Autoimmune Arthritis: What Is It?


Autoimmune diseases cause your body’s immune system to mistakenly attack normal cells. In autoimmune arthritis, such as rheumatoid arthritis (RA), your immune system attacks the lining of your joints. This inflammation is not confined to the joints and can affect other body organs.

Symptoms vary greatly from person to person, as does the rate of progression. While there’s no cure for this long-term condition, a variety of treatments can help improve your quality of life.

Symptoms of autoimmune arthritis

Symptoms generally begin slowly and can come and go. Joint pain and inflammation affect both sides of the body equally, and can be marked by these signs and symptoms:

  • deformed joints
  • hard bumps of tissue (nodules) under the skin on your arms
  • reduced range of motion
  • dry mouth
  • difficulty sleeping
  • fatigue
  • weight loss
  • eye inflammation, dry eyes, itchy eyes, eye discharge
  • fever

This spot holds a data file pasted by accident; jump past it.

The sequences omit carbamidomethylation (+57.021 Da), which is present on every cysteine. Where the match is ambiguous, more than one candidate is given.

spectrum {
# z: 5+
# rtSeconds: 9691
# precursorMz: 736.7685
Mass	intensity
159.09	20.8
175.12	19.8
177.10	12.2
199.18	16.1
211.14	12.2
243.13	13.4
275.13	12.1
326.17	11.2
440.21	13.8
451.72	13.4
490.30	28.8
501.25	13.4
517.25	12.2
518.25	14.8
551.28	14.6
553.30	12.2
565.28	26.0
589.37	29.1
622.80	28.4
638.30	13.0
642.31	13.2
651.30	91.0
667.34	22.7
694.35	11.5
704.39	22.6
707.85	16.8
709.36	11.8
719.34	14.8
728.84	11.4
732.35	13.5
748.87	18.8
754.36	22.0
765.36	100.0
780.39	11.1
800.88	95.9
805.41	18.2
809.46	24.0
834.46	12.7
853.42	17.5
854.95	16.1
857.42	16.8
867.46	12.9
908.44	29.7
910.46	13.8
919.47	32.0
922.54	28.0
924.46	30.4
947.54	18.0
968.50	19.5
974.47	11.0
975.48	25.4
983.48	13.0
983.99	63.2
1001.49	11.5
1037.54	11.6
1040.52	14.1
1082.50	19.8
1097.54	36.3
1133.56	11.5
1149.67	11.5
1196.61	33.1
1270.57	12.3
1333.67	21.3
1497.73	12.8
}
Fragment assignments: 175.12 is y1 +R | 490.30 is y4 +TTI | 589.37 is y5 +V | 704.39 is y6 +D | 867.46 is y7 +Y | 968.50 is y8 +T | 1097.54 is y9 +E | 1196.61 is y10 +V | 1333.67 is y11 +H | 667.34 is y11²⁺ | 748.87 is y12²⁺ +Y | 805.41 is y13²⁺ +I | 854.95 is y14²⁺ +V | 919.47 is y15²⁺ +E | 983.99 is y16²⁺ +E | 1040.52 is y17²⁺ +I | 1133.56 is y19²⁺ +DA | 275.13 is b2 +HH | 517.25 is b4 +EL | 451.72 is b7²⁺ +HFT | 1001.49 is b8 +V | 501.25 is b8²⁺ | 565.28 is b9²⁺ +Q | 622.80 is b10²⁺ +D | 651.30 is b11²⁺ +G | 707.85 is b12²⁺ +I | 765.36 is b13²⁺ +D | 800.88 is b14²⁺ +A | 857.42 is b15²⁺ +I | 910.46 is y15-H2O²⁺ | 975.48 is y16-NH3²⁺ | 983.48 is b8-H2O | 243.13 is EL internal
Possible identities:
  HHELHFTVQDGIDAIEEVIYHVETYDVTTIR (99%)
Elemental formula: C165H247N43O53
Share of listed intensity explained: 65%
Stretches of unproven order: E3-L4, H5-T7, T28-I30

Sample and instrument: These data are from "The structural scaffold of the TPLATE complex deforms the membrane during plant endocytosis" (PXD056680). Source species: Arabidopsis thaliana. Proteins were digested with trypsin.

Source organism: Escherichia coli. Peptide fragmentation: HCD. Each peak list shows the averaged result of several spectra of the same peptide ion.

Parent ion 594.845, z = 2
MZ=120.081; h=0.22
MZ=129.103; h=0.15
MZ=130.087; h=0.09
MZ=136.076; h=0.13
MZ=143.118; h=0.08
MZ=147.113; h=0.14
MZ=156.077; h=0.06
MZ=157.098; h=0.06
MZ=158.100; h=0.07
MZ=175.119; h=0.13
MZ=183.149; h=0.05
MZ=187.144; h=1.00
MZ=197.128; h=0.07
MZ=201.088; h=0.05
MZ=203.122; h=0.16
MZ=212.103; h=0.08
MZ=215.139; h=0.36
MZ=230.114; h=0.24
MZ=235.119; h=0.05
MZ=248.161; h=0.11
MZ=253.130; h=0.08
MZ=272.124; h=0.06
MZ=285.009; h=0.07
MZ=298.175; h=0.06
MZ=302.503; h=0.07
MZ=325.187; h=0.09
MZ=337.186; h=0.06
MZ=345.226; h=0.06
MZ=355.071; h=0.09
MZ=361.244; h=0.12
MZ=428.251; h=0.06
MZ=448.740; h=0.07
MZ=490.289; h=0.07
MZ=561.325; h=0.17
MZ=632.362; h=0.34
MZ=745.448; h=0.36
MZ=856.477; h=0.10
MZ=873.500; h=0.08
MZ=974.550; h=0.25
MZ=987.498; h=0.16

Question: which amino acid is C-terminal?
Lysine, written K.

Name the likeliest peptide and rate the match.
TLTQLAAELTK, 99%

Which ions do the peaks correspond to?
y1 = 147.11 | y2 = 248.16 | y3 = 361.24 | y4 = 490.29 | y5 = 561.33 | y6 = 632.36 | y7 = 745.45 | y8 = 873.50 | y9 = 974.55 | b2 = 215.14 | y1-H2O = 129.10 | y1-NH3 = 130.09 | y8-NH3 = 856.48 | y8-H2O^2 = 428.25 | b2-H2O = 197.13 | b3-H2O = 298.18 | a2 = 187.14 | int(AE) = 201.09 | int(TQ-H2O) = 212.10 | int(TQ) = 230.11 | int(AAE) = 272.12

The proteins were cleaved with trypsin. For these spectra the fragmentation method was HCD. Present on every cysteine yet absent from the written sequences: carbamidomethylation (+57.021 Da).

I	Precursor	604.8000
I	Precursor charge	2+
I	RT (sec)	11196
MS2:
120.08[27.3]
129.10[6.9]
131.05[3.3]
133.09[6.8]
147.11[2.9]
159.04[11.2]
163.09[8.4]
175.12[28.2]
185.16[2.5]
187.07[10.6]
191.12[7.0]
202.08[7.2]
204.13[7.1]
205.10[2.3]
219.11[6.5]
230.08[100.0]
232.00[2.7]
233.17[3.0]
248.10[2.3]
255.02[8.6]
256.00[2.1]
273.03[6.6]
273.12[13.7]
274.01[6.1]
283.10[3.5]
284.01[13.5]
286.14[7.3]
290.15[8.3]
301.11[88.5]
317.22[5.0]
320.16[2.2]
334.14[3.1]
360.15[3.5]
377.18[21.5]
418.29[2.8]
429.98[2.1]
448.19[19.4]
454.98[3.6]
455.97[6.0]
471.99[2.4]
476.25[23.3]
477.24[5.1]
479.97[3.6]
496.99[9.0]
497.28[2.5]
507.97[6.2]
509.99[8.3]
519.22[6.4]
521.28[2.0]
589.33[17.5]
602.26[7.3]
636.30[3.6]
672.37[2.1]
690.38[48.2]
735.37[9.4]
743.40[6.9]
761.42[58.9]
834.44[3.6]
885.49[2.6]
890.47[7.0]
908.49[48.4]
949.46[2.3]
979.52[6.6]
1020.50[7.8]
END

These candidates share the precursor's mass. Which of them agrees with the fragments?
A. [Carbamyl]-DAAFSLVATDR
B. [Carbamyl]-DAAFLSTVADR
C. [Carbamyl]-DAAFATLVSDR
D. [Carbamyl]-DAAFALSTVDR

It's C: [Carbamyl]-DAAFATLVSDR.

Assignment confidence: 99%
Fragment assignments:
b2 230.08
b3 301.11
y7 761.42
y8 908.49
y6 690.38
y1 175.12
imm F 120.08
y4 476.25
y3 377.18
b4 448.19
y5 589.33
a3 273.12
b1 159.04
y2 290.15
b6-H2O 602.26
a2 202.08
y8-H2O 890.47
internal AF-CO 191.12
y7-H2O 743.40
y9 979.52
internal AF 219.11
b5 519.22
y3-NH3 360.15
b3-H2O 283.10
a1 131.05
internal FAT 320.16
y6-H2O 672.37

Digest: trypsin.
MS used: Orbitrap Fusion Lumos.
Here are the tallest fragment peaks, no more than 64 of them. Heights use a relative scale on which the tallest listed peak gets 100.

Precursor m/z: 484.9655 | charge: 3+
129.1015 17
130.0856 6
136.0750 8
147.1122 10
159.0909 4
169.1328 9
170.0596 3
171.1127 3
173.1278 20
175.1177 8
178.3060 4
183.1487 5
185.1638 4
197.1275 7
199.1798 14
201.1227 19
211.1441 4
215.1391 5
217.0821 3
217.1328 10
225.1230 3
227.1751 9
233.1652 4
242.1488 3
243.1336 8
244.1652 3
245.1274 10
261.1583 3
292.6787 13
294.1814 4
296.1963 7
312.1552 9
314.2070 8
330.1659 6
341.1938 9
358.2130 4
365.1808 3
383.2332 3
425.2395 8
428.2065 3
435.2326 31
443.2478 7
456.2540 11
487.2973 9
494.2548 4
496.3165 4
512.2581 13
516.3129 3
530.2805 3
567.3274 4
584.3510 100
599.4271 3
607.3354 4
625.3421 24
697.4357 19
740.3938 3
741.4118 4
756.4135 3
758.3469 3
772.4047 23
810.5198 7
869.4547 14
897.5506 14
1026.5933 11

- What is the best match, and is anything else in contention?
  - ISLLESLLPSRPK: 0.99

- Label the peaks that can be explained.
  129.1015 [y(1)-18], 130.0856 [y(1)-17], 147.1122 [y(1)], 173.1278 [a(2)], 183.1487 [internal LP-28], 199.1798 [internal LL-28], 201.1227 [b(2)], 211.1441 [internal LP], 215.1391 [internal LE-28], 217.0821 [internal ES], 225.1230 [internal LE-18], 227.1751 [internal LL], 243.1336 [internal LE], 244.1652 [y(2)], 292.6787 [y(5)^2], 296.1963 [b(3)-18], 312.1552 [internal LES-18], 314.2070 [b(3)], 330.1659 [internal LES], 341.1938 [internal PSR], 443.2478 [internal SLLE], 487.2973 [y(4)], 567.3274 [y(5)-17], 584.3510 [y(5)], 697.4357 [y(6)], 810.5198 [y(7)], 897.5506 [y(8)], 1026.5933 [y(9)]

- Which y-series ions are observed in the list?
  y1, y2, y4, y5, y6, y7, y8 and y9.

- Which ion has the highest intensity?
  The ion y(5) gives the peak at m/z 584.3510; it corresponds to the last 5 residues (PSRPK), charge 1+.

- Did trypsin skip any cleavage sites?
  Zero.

• anemia
  • chest pain when you breathe (pleurisy)

Prevalence of autoimmune diseases and arthritis

More than 23.5 million people in the United States are affected by an autoimmune disease. It’s one of the top causes of disability and death.

According to the Centers for Disease Control and PreventionTrusted Source, about 1.5 million adults in the United States have RA. Nearly 300,000 children in the United States live with some form of arthritis or rheumatic condition.

Risk factors

Your likelihood of developing autoimmune arthritis can be affected by certain risk factors. For instance, risk factors for RA include:

  • Your gender: Women develop RA at a higher rate than men.
  • Your age: RA can develop at any age, but most people begin to notice symptoms between the ages of 49 and 60 years.
  • Your family history: You’re at increased risk of having RA if other family members have it.
  • Smoking: Cigarette smoking can increase your chances of developing RA. Quitting can lower your risk.